Amaranth Advisors: The 3 Investing Lessons Learned in a $4.5 Billion Trading Loss

by Guest Editorial

Amaranth Advisors: The 3 Investing Lessons Learned in a $4.5 Billion Trading Loss

by D.R. Barton, Jr., Advisory Panelist, Mt. Vernon Research

Wednesday, September 20, 2006: Issue # 583

Editor's Note: Connecticut-based Amaranth Advisors recently announced it suffered a multibillion-dollar loss on a quick swing in the natural gas futures market. How could this happen? And how can this devastating hit teach us a timely lesson in portfolio management? There's no one better to answer these questions than D.R. Barton, Jr., a trading specialist for Mt. Vernon Research and author of the best-selling Safe Strategies for Financial Freedom. Below, D.R. assesses the situation and offers three suggestions for safeguarding your principal and your profits...

What could you buy if you had an extra $4.5 billion?

I did a little research, and have a few suggestions:

  • You could buy a brand new Porsche Boxter for every man, woman and child in New York's capital city of Albany - and have $200,000,000 in change.
  • You could fund the total economies of Martinique, Somalia or Barbados (by matching their GDP) and let everyone take the year off.
  • You could buy the following companies for cash: Guess?, Inc., and Scotts Miracle Grow.

$4.5 billion is a lot of cash. Almost unfathomable.

But Amaranth Advisors recently lost that amount in just one week.

The trader that lost it was up $2 billion for the year, so I guess he got lost in all those zeroes. But he apparently absorbed the huge loss by ignoring the simple rules of proper risk management and position sizing.

Fortunately, you don't have to make the same mistake to learn about poor position sizing. Let's look at how the loss unfolded and, more importantly, how you can employ prudent risk control in your trading...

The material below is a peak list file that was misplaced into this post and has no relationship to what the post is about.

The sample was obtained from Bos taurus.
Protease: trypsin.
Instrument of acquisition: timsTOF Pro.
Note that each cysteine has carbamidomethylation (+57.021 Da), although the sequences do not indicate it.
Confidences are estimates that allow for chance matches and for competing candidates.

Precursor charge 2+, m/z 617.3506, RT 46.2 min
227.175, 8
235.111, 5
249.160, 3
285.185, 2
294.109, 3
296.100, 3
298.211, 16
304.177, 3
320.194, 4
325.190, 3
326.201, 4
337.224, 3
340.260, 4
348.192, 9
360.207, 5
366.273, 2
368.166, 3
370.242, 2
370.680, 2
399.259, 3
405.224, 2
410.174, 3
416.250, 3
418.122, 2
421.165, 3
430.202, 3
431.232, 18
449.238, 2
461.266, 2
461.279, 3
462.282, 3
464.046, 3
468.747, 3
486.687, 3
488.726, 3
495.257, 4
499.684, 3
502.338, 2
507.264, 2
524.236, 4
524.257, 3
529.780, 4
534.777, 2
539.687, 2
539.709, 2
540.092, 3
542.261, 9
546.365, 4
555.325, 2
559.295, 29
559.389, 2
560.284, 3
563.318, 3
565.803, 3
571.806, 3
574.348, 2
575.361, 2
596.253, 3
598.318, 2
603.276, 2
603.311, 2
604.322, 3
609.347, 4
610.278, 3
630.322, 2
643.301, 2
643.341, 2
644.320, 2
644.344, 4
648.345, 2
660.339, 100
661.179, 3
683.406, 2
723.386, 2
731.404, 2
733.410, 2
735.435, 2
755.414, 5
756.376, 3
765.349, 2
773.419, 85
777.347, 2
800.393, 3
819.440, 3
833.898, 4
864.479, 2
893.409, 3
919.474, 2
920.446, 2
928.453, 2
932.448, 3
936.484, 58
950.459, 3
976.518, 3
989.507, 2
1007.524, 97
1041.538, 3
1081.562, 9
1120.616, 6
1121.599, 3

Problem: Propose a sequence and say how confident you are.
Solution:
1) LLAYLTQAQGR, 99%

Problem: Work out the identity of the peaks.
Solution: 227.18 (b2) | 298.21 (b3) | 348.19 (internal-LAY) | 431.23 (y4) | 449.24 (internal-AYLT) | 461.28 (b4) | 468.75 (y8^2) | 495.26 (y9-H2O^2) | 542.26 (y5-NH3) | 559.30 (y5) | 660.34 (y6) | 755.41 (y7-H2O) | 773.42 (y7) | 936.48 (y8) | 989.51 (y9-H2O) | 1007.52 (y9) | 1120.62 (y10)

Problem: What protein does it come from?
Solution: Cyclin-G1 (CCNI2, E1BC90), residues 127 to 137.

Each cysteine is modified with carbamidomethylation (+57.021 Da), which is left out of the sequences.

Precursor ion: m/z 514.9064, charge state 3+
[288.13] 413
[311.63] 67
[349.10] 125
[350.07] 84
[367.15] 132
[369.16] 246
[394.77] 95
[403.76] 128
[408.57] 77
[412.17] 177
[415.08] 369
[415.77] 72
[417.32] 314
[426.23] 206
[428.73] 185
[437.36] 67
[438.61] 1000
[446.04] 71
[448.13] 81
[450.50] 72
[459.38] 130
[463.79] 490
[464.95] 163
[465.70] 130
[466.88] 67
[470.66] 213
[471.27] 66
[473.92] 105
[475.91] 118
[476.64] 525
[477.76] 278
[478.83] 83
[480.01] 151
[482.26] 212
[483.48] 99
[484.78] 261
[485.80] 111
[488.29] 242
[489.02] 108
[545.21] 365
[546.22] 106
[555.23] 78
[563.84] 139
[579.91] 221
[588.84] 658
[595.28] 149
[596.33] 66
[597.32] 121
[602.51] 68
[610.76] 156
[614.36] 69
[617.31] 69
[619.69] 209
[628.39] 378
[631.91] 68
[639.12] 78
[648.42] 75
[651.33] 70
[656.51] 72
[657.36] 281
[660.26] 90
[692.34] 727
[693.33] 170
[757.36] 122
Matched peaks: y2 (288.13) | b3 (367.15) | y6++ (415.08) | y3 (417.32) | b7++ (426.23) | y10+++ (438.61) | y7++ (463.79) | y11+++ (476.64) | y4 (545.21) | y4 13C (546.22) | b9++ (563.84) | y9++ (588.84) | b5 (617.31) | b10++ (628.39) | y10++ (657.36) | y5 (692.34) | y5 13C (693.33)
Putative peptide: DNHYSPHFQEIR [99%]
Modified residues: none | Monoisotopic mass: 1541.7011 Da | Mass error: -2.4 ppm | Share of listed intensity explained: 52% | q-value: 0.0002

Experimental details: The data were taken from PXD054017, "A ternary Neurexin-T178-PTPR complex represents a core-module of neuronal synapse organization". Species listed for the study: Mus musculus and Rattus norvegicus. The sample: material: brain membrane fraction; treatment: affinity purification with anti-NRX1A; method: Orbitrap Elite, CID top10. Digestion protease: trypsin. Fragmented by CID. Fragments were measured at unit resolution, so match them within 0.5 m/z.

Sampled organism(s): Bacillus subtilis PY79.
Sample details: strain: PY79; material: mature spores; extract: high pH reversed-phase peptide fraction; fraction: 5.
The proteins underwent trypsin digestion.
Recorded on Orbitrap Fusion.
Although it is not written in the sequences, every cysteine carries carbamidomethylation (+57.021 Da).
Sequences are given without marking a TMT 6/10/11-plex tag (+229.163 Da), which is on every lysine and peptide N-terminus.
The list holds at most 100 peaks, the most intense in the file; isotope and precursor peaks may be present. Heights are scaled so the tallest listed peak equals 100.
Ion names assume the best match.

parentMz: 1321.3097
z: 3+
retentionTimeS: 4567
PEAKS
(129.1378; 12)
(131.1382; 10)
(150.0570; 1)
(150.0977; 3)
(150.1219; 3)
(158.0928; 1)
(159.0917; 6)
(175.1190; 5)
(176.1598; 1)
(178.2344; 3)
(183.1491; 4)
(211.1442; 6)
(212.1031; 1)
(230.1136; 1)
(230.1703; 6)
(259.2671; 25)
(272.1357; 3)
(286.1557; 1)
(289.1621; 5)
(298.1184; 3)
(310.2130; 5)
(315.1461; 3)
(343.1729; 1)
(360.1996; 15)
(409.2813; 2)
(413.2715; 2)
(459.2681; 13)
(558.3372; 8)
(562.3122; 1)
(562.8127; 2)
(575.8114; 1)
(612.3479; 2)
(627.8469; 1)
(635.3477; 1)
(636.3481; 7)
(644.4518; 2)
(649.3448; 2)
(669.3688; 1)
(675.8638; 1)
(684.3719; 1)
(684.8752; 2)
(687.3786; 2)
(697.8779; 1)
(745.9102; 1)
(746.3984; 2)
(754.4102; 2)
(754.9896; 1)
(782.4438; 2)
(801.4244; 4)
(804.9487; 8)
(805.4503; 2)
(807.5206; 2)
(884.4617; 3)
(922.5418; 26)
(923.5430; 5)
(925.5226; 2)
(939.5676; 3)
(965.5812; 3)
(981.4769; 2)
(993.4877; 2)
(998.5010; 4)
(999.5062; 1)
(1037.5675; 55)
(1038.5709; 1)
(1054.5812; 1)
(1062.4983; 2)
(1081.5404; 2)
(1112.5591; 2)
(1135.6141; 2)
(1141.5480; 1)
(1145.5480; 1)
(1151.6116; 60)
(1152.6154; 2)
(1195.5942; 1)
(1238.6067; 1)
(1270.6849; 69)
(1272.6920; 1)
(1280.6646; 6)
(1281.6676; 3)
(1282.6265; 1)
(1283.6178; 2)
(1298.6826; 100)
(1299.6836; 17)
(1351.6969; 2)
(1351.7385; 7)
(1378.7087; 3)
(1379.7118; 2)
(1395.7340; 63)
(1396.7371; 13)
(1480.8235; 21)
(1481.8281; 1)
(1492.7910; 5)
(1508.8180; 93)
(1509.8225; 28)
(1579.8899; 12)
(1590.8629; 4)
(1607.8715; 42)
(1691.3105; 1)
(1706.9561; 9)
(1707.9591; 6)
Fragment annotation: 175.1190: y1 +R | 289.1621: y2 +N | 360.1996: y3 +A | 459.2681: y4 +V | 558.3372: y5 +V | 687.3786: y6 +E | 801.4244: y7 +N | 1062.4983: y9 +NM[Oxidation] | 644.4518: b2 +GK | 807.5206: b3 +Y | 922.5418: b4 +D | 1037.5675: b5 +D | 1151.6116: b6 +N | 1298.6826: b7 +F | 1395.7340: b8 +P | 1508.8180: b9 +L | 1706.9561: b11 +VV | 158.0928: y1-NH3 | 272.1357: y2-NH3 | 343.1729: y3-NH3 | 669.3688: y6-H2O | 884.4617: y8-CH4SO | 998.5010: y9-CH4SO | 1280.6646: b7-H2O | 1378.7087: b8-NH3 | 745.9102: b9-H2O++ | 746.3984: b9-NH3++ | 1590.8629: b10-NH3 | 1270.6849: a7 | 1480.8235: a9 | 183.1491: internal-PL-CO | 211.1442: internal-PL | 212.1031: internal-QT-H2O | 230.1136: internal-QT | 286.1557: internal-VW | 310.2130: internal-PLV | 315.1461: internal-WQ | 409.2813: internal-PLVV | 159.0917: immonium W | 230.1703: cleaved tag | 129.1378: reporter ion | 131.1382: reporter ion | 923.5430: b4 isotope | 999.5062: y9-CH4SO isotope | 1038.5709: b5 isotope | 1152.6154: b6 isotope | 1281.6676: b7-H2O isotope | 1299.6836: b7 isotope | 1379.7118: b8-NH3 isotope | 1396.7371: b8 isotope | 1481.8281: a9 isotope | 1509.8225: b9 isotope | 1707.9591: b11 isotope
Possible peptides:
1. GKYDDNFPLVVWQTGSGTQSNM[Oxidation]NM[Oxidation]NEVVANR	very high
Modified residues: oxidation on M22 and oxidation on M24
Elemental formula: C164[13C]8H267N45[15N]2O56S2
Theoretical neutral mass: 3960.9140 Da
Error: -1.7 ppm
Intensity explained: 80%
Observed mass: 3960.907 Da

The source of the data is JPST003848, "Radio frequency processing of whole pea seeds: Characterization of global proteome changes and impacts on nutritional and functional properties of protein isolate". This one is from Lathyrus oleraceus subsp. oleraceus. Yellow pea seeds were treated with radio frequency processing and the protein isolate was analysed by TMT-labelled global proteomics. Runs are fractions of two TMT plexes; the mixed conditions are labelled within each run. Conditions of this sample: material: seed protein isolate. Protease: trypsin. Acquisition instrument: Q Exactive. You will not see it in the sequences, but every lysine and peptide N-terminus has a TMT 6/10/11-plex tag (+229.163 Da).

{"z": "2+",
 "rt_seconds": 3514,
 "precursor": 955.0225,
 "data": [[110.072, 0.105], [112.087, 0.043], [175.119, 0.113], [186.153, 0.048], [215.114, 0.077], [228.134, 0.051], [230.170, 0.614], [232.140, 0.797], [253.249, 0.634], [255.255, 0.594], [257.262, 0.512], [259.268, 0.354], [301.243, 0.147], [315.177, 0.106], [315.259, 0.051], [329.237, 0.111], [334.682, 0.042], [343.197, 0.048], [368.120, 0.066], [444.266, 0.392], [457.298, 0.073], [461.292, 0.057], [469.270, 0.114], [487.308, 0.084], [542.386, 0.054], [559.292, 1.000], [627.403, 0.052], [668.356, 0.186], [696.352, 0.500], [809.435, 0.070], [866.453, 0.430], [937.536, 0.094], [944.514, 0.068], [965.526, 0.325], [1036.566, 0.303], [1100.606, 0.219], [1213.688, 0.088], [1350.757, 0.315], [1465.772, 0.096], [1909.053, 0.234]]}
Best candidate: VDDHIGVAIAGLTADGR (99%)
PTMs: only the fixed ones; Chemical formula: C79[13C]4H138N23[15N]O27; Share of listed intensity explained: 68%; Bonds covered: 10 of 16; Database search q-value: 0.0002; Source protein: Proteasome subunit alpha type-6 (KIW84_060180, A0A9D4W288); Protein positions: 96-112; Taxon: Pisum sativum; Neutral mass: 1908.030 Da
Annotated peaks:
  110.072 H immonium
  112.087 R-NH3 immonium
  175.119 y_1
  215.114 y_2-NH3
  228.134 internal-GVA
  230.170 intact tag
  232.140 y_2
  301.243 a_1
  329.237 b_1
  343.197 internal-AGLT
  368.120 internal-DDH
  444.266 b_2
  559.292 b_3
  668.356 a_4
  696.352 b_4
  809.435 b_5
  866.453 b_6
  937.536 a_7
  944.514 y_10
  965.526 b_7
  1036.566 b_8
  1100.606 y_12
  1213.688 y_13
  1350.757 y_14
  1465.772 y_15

The Price of Placing Big Bets

Congressman Everett Dirksen is often credited with the phrase: "A billion here, a billion there, and pretty soon you're talking real money."

It sure seems like the trader at Amaranth prescribed to that theory.

He was known as a gunslinger, often taking huge positions, especially in futures contracts that had long-term delivery dates. Some also saw him as an innovator, adding liquidity to markets where none existed before.

But in this case, "innovation" was just a euphemism for poor position sizing.

According to The Wall Street Journal and other sources, Amaranth is not revealing the details of the series of trades that went badly awry. The best guess is that nobody wanted to take the contracts off of Amaranth's hands in such large volumes and so far out.

And when the trouble came calling, the firm suffered the double-whammy of poor position sizing and lack of liquidity at the same time.

Lessons Learned: Three Ways to Protect Your Portfolio

1. Know Your Risk: This might sound simple, but many people enter a trade without knowing the precise point where they'll get out if the trade moves against them. This is typically called a stop loss.

If your strategy doesn't include a protective stop loss, then drop everything right now and add this critical rule to your list.

2. Risk A Small Amount On Any One Position: As a guideline, you should risk a maximum of 1%-2% of your equity on any one position or idea. And there are several good reasons for risking this small amount on every trade or investment.

The first is that you can sustain many losses in a row without blowing out your trading account. The second is that if unexpected events occur that cause large fluctuations well beyond your intended exit point, you may lose two, three or four times your intended amount. But if that initial risk amount was only 1%, then it's not catastrophic.

Seasoned investors and traders may go as high as 2% risk, but only then for proven strategies. In the classic book Market Wizards, many legendary investors state that risking more than 2% on a trade is just gunslinging.

3. Understand The Risks In Your Positions: Not many of us will trade natural gas contracts far into the future like the Amaranth trader, but there are other instruments that suffer from similar "lack of liquidity" problems.

If you trade penny stocks or options that are out of the mainstream, make sure you adjust your position size to account for increased "slippage" (the difference between where you want to execute your trade and where it actually happens).

Don't wait for a costly lesson to come along and shock your system. Practice good position sizing techniques today for sustainable profits.

Great trading,

D. R.

Today's Investment U Crib Sheet

  • D.R.'s advice regularly appears in the Smart Options E-Report, the free, twice-weekly e-letter from the Mt. Vernon Research team. Sign up for these timely reports.
  • D.R. is also the editor of the ESP Profit System - an elite trading service that uses quantitative analysis to deliver accelerated returns. (Subscribers booked a six-day 108% gain yesterday.) To learn more about how his service works, contact VIP Services at 888.570.9830.

comments powered by Disqus